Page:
Terrorism has no religion. That is the underlying spirit that director Mostofa Sarwar Farooki tries to exude in his thrilling hostage drama “Saturday Afternoon”. The dichotomy of interpretations perhaps, or the confusion between having a faith and practicing a doctrine, these are reflected well in this engaging tale of a terrorist attack film set in Bangladesh.
The film is a one-take or faux one-take film. It takes craft, and sometimes sacrificing prudent filmmaking choices, to achieve this kind of film. As you are not going to cut, you are bound to have some extraneous seconds of footage. Alfred Hitchcock faced the same problem while filming ‘Rope’, but proceeded on to complete the challenge.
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For Mostofa Sarwar Farooki, this style was not only just a filmmaking challenge but also an addition of value in his film’s essence, as it helped to heighten the tension further. The film opens with showing us people in a restaurant being taken hostages. Volatile and inculcated, the terrorists create mayhem, as hostages show signs that are perceived by the oppressors as unworthy of religious values. Similarly, hostages reflect different kind of values and ideology despite being of the same religion, and being pious at that.
We have often seen that a film with a motif like this tends to overplay on the message part, and the screenplay and consequently the film suffer for that. But, this film carefully treads that path. Saturday Afternoon does not stray much from the hostage drama it tends to be, despite challenges of the motif of religion/terrorism and the craft of one-take.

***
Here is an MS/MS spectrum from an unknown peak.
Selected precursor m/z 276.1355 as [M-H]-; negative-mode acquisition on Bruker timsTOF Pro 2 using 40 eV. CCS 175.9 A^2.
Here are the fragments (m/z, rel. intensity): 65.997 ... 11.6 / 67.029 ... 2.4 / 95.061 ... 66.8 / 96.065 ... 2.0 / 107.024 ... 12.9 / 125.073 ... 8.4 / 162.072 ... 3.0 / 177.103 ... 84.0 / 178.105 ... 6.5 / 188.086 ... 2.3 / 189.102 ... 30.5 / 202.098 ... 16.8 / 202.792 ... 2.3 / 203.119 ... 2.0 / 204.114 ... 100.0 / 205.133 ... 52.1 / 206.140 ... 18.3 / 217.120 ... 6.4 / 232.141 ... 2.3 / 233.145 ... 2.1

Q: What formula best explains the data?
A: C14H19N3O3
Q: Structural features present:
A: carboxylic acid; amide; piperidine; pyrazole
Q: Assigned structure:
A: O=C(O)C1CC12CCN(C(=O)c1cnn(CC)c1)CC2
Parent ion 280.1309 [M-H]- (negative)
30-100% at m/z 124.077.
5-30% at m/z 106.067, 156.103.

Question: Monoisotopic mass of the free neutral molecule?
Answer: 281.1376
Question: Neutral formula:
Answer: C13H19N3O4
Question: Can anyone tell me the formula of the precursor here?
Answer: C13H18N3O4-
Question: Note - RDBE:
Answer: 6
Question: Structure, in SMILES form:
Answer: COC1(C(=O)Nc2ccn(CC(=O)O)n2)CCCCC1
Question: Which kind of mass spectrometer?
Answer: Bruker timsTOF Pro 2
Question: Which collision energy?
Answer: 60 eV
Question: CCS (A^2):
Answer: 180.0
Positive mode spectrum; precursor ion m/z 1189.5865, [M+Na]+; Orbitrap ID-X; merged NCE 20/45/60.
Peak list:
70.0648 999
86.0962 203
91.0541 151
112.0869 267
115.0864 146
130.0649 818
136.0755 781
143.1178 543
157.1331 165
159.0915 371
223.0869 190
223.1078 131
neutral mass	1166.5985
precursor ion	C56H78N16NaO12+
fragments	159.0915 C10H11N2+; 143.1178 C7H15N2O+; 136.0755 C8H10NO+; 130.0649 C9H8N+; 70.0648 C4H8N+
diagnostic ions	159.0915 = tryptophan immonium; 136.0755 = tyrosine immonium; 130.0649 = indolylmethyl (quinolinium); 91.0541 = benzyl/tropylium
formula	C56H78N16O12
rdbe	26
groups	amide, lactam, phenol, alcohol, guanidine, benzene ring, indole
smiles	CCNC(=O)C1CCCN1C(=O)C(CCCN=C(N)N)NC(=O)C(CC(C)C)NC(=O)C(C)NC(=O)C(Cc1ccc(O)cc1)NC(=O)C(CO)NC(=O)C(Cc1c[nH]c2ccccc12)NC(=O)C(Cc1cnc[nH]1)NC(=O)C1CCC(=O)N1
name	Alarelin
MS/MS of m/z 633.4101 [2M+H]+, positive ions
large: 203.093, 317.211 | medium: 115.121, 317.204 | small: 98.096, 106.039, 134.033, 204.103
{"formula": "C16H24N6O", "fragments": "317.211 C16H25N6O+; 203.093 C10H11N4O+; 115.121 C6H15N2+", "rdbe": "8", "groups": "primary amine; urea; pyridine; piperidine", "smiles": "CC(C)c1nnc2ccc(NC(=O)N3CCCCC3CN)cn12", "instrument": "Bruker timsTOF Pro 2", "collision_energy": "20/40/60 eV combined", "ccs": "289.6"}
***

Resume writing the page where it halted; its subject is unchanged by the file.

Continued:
For this, Mostofa Sarwar Farooki relied on good old conversations, between the hostages and the terrorists. The dialogues are suggestive and not blunt. They elevated the tension; with each of the terrorists being different kind of unpredictable, words uttered by the characters became triggers for doom.
Equally up to the task was the entire cast. In this kind of closed room drama, even the extras have to look convincing enough. Here, all the actors, including the non-lead actors who did not have much to say, did their part well. The lead actors, especially Nusrat Imrose Tisha did a commendable job. The actors who played the terrorists under the leadership of Polash, played by Parambrata Chatterjee, did a menacing and superlative work too.
Cinematographer Aziz Zhambakiyev shot the film efficiently to channelize the director’s vision. The film works in both fronts of storytelling and craft thus. It manages to find a balance between both while posing the growingly pertinent rhetorical question of what makes some people choose violent while others don’t.